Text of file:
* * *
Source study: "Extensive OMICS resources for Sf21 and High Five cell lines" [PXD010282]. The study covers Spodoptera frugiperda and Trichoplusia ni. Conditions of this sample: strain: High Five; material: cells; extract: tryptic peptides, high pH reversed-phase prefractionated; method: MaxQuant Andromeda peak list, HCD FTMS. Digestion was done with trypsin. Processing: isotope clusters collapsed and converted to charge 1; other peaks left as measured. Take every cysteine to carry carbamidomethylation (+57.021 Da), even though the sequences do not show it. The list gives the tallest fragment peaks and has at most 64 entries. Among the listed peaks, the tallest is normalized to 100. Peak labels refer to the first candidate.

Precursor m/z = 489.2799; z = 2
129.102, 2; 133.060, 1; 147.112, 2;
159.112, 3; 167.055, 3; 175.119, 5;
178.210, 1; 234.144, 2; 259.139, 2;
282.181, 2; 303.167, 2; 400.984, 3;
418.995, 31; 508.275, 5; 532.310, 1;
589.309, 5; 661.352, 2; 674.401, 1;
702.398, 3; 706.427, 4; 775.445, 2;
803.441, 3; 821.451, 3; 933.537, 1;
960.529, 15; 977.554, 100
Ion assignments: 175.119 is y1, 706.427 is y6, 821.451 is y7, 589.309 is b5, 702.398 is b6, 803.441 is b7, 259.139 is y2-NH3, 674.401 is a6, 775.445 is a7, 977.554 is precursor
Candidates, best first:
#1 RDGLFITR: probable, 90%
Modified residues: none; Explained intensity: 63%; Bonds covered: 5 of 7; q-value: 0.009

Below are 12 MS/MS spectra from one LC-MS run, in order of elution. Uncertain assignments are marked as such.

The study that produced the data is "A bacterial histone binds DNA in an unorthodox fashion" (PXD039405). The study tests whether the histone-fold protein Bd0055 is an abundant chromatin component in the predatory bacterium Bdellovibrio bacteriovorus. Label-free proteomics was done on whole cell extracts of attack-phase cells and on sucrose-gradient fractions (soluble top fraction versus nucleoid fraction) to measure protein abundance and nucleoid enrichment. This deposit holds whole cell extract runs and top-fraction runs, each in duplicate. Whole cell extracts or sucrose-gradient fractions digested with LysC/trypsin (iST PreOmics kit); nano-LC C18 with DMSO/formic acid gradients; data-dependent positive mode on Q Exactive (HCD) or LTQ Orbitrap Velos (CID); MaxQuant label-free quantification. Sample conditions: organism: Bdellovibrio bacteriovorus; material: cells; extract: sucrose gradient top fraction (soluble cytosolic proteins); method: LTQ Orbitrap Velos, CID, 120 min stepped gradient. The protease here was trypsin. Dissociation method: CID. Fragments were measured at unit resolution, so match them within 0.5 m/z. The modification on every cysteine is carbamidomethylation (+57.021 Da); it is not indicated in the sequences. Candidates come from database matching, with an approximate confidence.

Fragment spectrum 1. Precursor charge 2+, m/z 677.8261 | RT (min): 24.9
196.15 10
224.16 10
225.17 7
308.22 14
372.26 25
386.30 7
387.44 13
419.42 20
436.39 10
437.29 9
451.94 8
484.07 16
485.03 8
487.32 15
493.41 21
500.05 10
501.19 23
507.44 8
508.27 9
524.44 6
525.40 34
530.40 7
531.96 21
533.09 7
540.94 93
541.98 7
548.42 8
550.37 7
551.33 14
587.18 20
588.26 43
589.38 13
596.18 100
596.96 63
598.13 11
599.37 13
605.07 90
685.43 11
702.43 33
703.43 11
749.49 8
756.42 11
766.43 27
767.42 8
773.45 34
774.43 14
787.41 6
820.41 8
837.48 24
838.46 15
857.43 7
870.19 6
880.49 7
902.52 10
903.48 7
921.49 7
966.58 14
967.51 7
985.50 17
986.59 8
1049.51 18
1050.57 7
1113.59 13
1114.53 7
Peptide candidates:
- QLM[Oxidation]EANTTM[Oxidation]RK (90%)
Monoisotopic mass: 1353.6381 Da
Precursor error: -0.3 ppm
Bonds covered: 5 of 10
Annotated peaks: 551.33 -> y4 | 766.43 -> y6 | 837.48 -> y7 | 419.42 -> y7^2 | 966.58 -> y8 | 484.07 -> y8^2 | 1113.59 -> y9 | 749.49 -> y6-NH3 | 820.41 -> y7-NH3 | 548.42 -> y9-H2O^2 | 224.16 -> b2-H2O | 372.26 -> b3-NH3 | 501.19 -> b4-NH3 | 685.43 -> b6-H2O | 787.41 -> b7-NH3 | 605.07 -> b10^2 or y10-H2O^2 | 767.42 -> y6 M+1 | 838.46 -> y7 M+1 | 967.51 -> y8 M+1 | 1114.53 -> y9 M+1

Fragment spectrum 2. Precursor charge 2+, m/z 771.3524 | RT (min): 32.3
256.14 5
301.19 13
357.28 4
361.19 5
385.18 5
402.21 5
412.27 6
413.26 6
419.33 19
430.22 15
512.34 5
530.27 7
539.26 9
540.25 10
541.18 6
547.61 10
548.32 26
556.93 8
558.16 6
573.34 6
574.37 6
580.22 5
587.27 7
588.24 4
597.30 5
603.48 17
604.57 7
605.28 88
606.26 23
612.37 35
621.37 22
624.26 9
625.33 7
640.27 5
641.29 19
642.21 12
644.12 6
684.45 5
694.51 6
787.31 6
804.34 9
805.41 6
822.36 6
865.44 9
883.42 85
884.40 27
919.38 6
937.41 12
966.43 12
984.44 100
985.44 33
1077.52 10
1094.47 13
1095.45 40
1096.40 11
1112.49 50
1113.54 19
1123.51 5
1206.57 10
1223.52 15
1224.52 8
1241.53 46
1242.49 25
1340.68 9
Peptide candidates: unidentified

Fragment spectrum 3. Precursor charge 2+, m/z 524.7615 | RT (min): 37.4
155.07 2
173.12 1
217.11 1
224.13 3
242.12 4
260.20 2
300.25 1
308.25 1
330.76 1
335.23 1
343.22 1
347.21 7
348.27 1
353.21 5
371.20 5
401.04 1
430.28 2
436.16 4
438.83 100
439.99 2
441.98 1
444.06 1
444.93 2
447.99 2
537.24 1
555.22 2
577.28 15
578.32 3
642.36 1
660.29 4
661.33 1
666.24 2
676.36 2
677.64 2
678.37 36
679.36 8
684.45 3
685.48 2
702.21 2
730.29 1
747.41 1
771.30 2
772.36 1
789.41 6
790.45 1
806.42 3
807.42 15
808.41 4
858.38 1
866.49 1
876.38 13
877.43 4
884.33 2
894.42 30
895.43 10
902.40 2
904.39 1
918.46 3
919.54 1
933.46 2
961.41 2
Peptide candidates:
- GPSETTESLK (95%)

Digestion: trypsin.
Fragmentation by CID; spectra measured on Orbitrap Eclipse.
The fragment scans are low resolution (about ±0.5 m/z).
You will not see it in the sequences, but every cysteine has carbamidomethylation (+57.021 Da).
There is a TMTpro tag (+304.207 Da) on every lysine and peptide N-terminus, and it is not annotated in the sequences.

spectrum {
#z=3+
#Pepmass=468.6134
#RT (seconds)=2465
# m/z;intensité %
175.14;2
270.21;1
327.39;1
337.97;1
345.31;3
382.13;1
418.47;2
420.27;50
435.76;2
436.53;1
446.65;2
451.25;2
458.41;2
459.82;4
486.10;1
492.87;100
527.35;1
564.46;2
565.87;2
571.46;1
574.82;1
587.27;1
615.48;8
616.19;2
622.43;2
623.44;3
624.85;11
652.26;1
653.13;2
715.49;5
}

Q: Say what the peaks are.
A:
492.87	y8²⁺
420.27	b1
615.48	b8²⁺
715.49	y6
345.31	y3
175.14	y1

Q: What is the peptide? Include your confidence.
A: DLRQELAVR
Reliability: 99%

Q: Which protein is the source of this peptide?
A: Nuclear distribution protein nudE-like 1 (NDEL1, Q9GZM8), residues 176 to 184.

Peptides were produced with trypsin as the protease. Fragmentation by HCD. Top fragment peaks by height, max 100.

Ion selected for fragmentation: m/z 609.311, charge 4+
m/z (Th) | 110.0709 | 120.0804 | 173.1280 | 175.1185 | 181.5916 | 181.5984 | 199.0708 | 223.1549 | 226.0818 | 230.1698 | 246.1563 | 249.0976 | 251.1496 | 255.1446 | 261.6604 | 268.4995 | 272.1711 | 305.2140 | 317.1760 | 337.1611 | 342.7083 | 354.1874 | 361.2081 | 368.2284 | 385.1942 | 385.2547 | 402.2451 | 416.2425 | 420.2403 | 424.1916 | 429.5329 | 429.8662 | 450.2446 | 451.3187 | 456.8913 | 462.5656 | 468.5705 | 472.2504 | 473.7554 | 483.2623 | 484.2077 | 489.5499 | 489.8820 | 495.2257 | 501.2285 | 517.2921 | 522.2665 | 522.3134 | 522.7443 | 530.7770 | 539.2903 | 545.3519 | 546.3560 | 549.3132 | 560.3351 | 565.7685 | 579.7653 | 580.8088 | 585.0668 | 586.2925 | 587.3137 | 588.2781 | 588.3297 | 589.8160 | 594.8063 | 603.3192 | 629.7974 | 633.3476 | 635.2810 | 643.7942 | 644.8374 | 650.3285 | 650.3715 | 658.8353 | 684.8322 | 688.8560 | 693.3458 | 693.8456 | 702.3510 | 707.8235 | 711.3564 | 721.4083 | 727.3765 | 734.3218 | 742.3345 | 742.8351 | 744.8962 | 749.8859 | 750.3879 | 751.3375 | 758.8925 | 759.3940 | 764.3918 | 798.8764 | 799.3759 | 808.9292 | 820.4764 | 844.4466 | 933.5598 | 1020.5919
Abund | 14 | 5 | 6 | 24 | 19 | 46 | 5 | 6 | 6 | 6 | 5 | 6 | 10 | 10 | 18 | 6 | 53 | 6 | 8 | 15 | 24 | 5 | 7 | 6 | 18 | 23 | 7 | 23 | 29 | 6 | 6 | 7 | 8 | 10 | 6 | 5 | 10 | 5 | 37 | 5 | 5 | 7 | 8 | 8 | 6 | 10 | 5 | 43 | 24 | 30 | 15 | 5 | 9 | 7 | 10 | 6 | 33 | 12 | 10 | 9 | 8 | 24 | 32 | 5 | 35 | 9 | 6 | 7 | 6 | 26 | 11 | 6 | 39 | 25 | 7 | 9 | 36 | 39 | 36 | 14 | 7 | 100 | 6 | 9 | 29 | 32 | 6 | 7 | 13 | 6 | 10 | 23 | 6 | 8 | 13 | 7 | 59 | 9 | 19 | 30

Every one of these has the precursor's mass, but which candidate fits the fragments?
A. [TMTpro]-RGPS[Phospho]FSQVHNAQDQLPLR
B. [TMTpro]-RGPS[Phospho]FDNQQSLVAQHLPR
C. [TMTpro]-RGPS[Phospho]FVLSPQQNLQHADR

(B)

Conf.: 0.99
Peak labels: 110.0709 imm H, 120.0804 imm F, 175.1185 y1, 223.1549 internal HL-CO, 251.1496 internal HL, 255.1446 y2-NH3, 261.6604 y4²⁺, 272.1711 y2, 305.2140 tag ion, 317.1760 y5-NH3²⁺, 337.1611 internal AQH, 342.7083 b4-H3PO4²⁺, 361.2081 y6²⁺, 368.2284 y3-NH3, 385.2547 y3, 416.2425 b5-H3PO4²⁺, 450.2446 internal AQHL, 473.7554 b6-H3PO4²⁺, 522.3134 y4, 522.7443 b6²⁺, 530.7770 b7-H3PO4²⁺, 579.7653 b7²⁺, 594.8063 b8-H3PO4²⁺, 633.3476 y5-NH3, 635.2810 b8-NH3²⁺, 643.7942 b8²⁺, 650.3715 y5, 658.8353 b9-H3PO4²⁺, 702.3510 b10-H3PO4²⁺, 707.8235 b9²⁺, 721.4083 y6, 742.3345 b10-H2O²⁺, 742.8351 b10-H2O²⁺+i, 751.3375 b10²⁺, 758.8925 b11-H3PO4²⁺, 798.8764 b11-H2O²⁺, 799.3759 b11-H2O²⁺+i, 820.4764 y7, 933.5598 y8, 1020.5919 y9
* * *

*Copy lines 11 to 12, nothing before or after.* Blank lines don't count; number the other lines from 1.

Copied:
960.529, 15; 977.554, 100
Ion assignments: 175.119 is y1, 706.427 is y6, 821.451 is y7, 589.309 is b5, 702.398 is b6, 803.441 is b7, 259.139 is y2-NH3, 674.401 is a6, 775.445 is a7, 977.554 is precursor